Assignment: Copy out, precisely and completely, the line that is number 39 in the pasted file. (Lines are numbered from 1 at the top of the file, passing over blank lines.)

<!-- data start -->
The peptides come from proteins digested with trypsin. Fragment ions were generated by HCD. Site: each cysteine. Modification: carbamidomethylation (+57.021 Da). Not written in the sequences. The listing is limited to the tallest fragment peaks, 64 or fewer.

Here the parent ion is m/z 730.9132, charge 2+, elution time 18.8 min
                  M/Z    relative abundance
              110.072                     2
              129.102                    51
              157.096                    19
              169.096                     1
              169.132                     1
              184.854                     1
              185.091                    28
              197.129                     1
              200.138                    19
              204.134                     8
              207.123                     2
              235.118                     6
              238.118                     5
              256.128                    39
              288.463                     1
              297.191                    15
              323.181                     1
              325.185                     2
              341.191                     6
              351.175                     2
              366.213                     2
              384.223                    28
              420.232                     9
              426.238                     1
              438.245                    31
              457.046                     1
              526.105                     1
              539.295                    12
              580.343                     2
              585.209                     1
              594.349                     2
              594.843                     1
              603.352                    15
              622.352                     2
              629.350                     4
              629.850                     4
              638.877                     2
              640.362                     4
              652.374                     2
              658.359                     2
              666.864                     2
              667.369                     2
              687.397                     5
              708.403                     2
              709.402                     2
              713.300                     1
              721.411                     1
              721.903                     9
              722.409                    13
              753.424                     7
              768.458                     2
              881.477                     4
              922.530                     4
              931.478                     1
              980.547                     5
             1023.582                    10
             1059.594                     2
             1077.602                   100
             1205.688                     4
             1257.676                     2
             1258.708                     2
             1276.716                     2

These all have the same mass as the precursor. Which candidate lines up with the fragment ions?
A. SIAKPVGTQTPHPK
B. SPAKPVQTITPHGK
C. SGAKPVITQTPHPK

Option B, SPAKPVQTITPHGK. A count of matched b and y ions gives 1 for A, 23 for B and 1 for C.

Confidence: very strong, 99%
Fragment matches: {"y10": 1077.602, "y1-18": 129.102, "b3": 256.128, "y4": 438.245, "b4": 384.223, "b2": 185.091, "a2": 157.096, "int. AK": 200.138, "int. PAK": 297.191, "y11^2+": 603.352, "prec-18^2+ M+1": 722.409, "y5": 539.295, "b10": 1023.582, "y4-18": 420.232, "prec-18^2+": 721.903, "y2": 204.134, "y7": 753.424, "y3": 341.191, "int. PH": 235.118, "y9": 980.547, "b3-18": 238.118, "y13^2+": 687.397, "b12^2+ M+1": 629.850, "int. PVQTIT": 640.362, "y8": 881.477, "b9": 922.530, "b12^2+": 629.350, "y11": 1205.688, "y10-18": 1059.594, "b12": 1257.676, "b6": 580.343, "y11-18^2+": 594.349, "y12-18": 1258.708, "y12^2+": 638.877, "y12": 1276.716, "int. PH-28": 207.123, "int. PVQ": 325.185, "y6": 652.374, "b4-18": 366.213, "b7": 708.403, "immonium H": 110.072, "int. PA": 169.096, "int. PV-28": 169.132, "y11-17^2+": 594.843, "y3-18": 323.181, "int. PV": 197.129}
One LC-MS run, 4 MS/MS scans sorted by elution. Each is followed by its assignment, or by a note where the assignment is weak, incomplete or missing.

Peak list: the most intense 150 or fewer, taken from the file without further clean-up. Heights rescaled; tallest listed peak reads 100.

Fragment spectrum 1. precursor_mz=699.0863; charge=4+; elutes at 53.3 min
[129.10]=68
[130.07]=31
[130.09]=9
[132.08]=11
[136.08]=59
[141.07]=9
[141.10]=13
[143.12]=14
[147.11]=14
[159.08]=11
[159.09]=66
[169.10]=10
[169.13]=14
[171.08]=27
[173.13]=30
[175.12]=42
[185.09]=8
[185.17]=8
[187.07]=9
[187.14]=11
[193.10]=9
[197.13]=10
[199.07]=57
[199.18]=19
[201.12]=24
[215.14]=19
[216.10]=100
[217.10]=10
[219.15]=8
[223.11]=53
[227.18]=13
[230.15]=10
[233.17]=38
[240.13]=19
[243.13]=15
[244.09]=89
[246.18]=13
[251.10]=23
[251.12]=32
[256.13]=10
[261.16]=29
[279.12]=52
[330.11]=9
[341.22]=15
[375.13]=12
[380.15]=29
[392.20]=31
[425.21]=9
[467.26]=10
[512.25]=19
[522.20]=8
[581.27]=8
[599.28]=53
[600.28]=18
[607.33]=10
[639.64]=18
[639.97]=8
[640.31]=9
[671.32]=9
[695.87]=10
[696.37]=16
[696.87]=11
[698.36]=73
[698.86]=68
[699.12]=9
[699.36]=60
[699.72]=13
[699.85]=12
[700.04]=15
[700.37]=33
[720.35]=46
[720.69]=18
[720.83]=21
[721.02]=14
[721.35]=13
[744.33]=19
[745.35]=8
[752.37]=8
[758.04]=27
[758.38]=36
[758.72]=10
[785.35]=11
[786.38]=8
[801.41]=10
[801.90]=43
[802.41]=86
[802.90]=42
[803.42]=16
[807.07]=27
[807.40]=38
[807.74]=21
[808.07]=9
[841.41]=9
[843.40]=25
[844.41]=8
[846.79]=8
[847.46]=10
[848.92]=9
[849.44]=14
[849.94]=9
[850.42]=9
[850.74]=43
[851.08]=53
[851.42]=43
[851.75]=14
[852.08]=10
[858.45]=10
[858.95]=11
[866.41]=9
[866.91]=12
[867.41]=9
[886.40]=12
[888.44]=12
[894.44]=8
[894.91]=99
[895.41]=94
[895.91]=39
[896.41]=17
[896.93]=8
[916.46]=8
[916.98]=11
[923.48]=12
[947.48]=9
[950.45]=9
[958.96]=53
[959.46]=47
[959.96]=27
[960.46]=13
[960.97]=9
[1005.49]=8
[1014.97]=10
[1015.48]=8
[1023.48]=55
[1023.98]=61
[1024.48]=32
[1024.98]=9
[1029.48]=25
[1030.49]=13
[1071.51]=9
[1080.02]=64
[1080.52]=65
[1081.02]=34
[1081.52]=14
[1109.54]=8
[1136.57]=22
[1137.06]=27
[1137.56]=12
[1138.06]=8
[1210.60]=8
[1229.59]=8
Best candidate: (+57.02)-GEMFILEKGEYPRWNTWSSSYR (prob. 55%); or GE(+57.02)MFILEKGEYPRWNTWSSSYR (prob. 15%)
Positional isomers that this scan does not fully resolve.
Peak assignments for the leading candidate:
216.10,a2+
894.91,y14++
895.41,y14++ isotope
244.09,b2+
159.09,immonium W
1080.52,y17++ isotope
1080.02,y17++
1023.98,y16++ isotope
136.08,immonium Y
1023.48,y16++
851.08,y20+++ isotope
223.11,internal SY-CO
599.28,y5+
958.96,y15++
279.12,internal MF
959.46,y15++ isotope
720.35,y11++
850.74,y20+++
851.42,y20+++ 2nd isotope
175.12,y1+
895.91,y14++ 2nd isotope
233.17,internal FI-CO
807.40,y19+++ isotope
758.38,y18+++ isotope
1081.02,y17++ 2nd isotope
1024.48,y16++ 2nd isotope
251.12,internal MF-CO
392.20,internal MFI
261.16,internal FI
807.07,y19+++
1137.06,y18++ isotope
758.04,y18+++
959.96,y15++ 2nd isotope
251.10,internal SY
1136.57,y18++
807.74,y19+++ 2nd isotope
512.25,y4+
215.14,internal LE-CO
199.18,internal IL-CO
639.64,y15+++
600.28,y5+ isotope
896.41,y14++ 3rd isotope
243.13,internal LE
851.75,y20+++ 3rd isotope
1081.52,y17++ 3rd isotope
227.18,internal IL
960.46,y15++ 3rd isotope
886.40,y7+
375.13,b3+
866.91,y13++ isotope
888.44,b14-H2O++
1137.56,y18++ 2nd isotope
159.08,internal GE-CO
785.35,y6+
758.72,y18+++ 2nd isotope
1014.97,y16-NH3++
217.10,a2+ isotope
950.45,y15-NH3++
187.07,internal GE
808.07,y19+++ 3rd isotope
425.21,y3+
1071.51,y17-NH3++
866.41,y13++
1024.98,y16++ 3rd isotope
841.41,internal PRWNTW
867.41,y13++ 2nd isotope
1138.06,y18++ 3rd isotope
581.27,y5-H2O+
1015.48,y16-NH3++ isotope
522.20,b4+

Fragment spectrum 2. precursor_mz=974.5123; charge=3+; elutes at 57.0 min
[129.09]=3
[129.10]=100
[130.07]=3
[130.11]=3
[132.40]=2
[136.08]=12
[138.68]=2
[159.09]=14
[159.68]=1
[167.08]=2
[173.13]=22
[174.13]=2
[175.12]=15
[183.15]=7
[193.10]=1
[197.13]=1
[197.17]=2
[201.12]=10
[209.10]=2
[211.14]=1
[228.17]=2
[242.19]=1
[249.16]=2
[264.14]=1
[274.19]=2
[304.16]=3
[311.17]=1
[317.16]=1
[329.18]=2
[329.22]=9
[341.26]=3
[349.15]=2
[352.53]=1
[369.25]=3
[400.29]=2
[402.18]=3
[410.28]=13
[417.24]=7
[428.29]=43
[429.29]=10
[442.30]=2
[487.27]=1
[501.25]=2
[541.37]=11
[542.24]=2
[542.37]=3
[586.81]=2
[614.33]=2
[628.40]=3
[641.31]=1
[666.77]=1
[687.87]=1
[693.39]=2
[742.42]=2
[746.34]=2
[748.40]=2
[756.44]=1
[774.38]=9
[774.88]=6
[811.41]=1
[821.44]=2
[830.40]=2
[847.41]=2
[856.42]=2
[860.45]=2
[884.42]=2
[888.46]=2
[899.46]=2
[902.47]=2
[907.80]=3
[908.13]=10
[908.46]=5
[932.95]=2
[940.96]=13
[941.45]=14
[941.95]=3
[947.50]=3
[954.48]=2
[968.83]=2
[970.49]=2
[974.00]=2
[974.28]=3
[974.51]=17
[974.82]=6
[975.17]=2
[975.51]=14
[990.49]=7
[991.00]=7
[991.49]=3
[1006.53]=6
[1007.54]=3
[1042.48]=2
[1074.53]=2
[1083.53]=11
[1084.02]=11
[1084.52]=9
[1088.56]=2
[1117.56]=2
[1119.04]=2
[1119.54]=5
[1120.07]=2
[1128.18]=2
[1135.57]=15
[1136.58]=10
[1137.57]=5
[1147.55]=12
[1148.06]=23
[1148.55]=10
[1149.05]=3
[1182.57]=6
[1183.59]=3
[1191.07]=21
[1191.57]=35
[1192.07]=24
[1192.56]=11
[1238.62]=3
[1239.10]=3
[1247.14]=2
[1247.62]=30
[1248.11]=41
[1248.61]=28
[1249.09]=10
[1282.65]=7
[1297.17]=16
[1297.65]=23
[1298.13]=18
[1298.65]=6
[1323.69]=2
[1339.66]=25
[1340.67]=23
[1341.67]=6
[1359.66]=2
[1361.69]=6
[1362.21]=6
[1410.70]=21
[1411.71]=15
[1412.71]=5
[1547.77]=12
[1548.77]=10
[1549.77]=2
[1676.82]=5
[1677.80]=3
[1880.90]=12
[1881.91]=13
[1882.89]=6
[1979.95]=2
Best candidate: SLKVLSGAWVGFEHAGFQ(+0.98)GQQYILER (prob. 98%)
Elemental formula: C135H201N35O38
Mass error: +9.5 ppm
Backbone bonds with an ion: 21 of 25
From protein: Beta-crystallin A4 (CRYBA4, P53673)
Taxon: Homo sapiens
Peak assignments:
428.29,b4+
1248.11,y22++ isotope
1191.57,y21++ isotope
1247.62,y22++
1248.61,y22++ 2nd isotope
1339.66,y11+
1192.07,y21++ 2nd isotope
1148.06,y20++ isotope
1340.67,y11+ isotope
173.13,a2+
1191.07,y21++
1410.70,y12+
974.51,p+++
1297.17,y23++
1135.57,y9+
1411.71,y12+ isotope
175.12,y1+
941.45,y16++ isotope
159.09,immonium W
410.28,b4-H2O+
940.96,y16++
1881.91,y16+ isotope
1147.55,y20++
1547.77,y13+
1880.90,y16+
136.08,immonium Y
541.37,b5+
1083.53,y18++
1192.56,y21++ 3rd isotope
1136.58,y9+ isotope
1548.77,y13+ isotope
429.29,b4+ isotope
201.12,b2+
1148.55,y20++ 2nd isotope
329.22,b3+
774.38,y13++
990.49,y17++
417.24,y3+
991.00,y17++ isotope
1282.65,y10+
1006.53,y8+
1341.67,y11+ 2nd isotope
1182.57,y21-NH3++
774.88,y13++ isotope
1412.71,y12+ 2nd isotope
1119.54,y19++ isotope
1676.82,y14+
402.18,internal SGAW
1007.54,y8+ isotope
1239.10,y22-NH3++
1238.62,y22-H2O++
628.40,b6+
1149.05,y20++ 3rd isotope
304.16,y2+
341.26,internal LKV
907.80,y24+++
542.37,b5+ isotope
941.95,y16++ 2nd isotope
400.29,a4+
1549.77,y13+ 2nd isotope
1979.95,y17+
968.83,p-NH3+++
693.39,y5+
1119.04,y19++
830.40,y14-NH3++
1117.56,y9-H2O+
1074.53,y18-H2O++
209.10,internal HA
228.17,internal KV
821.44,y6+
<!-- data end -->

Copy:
              629.850                     4